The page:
Who Me House
18 march 2004 – 1 april 2004
Who Me House was an exercise in performance.
Every eve, between 7:23- 8:23pm one could find me "housed" in my designated room of the hour. This room was a very unusual space for such an exercise in postmodern dance improvisation and performance. It was a 20' or so long store front window, about 3' deep, raised off the street level about 2 1/2' and then 10' in height. Who Me House lasted for 15 consecutive evenings.
Upon 23 mins after the seven o'clock hour I would enter my room. The approach began with the intension to be in the space as I would my own room at this particular time in the day, a time to unwind and introspect for much of the city. I chose to house the space personably, not as a "character" created outside of the space and time itself. The goal was to allow this personae and facet of self, of performer, to reveal itself to me and become refined through time... for it to be totally linked to the space, and developed through the duration of the project.
Of course I could not pretend to have the privacy of my own room, where I could shut the door. The audience, the viewer, the gaze very much became a major part of the experience. The store front space is located at Miillion Fishes Gallery, a live-work space in the mission district of San Francisco. The was the first time that any display of the artist endeavors of the those involved in the collective was being shown in the window. Up until the day of my first Who Me House eve the windows had been boarded and covered up. The building had been a private residence/commercial space up until this evening. The neighborhood knew the space, and was used to it as private, they were not used to looking inside, as if looking into someone's home, or room, and my choices to allow them this vantage was met with many different reactions.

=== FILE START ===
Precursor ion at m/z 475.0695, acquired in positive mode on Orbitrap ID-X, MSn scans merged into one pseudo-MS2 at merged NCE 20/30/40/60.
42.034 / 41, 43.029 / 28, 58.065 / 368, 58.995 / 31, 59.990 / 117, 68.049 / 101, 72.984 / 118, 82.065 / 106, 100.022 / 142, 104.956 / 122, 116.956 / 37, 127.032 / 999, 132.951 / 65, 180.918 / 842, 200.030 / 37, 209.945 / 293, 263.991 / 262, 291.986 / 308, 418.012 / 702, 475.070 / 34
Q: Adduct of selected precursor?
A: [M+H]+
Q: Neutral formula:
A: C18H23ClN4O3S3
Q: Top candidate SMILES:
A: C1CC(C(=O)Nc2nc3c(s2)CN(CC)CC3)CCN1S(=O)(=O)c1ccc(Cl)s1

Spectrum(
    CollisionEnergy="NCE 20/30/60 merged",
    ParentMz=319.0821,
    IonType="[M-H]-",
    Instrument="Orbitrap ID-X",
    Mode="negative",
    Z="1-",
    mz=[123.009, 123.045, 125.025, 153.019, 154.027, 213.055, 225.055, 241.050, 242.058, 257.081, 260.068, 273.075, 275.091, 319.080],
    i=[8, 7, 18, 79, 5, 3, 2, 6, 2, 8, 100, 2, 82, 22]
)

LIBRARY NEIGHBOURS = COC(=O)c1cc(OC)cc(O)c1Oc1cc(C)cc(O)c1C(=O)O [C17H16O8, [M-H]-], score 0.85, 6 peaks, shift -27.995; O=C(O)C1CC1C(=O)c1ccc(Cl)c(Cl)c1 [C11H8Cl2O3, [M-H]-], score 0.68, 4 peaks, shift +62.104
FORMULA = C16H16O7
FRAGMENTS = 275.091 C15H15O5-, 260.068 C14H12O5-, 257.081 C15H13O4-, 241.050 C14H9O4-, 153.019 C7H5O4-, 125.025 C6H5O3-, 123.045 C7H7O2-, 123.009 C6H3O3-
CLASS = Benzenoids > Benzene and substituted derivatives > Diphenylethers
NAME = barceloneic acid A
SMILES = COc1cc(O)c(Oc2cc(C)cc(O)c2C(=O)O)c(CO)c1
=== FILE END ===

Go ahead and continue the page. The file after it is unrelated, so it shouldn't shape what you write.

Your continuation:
The neighborhood began to get used to it; even I began to get used to it. At 8:00pm on the hour a friend or audience member took a picture of documentation. There were specific structures of form and choreography, and specific parameters of time, space, and architecture set up within the open-ended nature of this performative experiment. Who me house was my job, it was my practice. As a dancer, I have had the opportunity to study technique, choreography, improvisation, and composition; but to study performance in this way was a new experience. Who me house brought up multiple ideas and questions pertaining to the notions of performance, audience, and the on-going dialogue/relationship between the two.